Let me attempt an answer. Let us assume that at the beginning my deployment only has a single gunicorn worker. This allows me to handle only one request at a time. My worker's work is just to make a call to google.com and get the search results for a query. Now I want to increase my throughput. I have the below options
Keep one worker only and increase number of threads in that worker
This is the easiest. Since threads are more lightweight (less memory consumption) than processes, I keep only one worker and add several threads to that. Gunicorn will ensure that the master can then send more than one requests to the worker. Since the worker is multithreaded, it is able to handle 4 requests. Fantastic. Now why would I need more workers ever?
To answer that, assume that I need to do some work on the search results that google returned. For instance I might also want to calculate a prime number for each result query. Now I am making my workload compute bound and I hit the problem with python's global interpreter lock. Even though I have 4 threads, only one thread can actually process the results at a time. This means to get true parallel performance I need more than one workers.
Increase Number of workers but all workers are single threaded
So why I need this would be when I need to get true parallel processing. Each worker can parallely make a call to google.com, get results and do any processing. All in parallel. Fantastic. But the downside is that processes are more heavier, and my system might not keep up with the demands of increasing workers to accomplish parallelism. So the best solution is to increase workers and also add more threads to each worker.
Increase Number of workers and each worker is multithreaded
I guess this needs no further explanation.
Change worker type to Async
Now why would I ever want to do this? To answer, remember that even threads consume memory. There are coroutines (a radical construct that you can look up) implemented by gevent library that allow you to get threads without having to create threads. SO if you craft your gunicorn to use worker-type of gevent, you get the benefit of NOT having to create threads in your workers. Assume that you are getting threads w/o having to explicitly create them.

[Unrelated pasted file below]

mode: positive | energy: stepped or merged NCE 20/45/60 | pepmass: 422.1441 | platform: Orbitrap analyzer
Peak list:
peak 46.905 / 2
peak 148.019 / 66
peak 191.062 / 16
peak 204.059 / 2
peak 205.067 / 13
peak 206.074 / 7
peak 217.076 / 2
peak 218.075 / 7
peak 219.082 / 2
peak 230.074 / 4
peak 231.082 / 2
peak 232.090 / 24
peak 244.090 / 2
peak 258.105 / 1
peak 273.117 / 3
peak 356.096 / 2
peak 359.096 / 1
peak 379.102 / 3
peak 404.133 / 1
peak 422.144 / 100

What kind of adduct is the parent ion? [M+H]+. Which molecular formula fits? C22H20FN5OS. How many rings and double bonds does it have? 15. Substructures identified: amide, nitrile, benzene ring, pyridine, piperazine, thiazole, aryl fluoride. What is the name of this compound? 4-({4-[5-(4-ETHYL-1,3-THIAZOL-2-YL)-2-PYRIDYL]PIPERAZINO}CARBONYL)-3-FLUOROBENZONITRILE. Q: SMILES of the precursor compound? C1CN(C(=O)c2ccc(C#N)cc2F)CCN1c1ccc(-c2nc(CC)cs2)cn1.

So, to answer your question, if you are using worker_type of anything other than Sync, you do not need to increase the number of threads in your gunicorn configuration. You can do it, by all means, but it kinda defeats the purpose.
Hope this helped.
I will also attempt to answer the specific questions.
No, the threaded option is not present for the Async worker class.
This actually needs to be made clearer through the documentation.
Wondering why that has not happened.
This is a question that needs more knowledge of your specific
application. If the processing of these 100s of parallel requests
just involves I/O kind of operations, like fetching from DB, saving,
collecting data from some other application, then you can make use of
the threaded worker. But if that is not the case and you want to
execute on a n core CPU because the tasks are extremely compute
bound, maybe like calculating primes, you need to make use of the
Sync worker. The reasoning for Async is slightly different. To use
Async, you need to be sure that your processing is not compute bound,
this means you will not be able to make use of multiple cores.
Advantage you get is that the memory that multiple threads would take
would not be there. But you have other issues like non monkey patched
libraries. Move to Async only if the threaded worker does not meet
Sync, non threaded workers are the best option if you want absolute
thread safety amongst your libraries.